Ever since animals, such as lizards and starfish, were observed regenerating missing body parts, people have wondered where the new tissues come from. In the case of the planarian flatworm, Whitehead Institute researchers have determined that the source of this animal's extraordinary regenerative powers is a single, pluripotent cell type.
Most advanced animals, including mammals, have a system of specialized stem cells. In humans, we have blood stem cells in our bone marrow that make blood and immune cells, skin stem cells that produce new layers of skin, and intestinal stem cells that continually renew our gut linings, to name just a few. In humans, only embryonic stem cells and germ cells are pluripotent -- with the ability to create all cell types in the body.
In the planarian flatworm Schmidtea mediterranea, certain dividing cells, called neoblasts, have long been identified as essential for the regeneration that repairs the worm's tissues. Until now, however, scientists could not determine whether neoblasts represent a mixture of specialized stem cells that each regenerates specific tissues or are themselves pluripotent and able to regenerate all tissues.
"And that question is at the heart of understanding regeneration in these animals," says Whitehead Member Peter Reddien, who is also an associate professor of biology at MIT and a Howard Hughes Medical Institute (HHMI) Early Career Scientist. "The reason it's never been possible to address this question is because we needed assays that allow us to ask what the regenerative potential of single cells is."
Using complementary methods, Dan Wagner, Irving Wang -- two graduate students in the Reddien lab and co-first authors -- and Reddien have demonstrated that adult planarians not only possess pluripotent stem cells -- known as clonogenic neoblasts (cNeoblasts) -- but that a single such cell is capable of regenerating an entire animal. Their results are published in the May 13 issue of Science.
In one method, Wagner gave planarians a dose of radiation that killed all of their dividing cells, except for rare, isolated cNeoblasts. By labeling cells for a gene expressed only in neoblasts, Wagner observed that these individual surviving cNeoblasts divided to form large colonies of cells. Wagner analyzed the colonies and found that they contained cells differentiating into neurons and intestinal cells, indicating broad developmental potential for the initiating cNeoblast. Furthermore, Wagner showed that small numbers of cNeoblasts were capable of restoring regenerative potential to entire animals.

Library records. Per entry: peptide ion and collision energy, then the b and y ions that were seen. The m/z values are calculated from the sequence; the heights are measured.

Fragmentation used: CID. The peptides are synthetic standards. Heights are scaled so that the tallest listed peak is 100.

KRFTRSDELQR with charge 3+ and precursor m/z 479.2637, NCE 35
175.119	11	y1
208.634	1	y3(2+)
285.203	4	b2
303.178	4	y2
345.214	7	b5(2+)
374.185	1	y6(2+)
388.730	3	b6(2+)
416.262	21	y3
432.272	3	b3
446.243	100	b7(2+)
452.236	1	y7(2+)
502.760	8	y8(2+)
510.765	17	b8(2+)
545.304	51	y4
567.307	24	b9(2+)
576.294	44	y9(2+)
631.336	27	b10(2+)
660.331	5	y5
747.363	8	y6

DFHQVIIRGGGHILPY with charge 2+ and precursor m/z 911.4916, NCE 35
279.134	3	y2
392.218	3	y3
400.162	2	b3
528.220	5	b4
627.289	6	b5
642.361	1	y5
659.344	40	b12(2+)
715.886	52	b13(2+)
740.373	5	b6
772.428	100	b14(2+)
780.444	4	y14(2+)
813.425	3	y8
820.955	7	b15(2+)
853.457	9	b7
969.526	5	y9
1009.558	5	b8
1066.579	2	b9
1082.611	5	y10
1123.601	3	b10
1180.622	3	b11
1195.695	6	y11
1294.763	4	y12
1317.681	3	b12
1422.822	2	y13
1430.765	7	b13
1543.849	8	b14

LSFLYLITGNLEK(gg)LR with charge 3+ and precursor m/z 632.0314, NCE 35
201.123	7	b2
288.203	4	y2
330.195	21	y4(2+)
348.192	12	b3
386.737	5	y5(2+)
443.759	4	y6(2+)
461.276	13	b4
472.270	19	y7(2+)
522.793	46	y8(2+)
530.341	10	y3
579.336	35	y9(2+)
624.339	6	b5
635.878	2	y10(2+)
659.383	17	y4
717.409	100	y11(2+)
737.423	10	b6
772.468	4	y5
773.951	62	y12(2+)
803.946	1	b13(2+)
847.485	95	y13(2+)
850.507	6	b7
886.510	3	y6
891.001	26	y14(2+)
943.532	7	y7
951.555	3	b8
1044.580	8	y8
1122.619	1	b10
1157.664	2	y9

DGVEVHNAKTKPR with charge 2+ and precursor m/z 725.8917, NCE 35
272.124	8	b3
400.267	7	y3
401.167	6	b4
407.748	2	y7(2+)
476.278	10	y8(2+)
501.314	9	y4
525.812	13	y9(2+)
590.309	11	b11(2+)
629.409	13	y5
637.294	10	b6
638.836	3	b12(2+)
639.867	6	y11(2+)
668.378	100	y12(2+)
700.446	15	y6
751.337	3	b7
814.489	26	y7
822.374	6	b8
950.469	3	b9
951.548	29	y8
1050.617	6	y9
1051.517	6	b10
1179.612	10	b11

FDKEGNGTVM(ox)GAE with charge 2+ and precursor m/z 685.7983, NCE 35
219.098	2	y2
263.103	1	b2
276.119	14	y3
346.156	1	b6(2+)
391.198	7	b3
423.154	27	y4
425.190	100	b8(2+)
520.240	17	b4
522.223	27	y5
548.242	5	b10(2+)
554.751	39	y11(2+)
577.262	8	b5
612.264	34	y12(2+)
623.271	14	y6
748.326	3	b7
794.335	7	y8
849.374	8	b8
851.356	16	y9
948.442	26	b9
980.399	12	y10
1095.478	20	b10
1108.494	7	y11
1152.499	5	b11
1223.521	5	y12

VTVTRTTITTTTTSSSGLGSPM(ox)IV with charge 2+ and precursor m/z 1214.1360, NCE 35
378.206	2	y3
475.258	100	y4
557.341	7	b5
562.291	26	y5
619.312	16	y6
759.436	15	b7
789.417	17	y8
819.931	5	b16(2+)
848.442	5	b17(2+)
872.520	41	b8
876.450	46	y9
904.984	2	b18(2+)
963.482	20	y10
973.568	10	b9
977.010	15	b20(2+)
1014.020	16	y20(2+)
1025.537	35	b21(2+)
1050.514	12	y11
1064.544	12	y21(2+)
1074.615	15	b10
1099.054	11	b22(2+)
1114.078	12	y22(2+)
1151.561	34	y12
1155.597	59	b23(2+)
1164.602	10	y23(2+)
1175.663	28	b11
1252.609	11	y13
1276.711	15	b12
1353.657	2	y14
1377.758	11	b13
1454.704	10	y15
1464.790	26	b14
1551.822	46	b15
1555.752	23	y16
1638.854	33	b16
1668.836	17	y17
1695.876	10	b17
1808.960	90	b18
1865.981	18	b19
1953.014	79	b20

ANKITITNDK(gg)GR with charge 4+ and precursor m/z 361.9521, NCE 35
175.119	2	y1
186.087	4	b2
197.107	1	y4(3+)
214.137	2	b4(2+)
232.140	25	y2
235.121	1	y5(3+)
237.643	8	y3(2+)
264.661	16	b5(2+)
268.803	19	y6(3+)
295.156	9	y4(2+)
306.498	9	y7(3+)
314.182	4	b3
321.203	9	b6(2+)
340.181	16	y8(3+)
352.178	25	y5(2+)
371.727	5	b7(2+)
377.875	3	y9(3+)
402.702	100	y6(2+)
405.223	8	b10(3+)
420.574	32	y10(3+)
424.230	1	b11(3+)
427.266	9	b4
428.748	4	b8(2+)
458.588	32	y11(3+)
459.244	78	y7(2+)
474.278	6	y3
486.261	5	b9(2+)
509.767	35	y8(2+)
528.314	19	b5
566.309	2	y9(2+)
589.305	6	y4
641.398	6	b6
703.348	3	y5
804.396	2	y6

Using another method, Wang and Reddien transplanted single cNeoblasts from one strain of planarian into lethally irradiated host planarians from a different strain, which lacked their own neoblasts and the ability to regenerate. Because the donor cells were distinguishable from the host, the researchers demonstrated that the transplanted cNeoblast multiplied, differentiated, and ultimately replaced all the host's tissues. From a single transplanted cell, the host not only regained the ability to regenerate, but was also converted to the genetic identity of the donor strain.
Because this work showed that cNeoblasts can differentiate into diverse tissue types and even replace all of the tissues in a host planarian, the researchers were able to conclude that cNeoblasts are pluripotent stem cells.
Further study of cNeoblasts could help researchers understand how stem cells can act to promote regeneration.
"This is an animal that, through evolution, has already solved the regeneration problem," says Wagner. "We're studying planarians to see how their regeneration process works. And, one day, we'll examine what are the key differences between what's possible in this animal and what's possible in a mouse or a person."
In the near future, the research group is interested in exploring the new possibilities provided by their techniques.
"Single-cell transplants have opened up a lot more experiments that we can do," says Wang. "Now that it is possible to identify and isolate single cNeoblasts, we can explore what makes these cells pluripotent."
This research was supported by the National Institutes of Health (NIH) and the Keck Foundation.
Peter Reddien's primary affiliation is with Whitehead Institute for Biomedical Research, where his laboratory is located and all his research is conducted. He is also a Howard Hughes Medical Institute Early Career Scientist and an associate professor of biology at Massachusetts Institute of Technology.
The above post is reprinted from materials provided by Whitehead Institute for Biomedical Research. The original item was written by Nicole Giese. Note: Materials may be edited for content and length.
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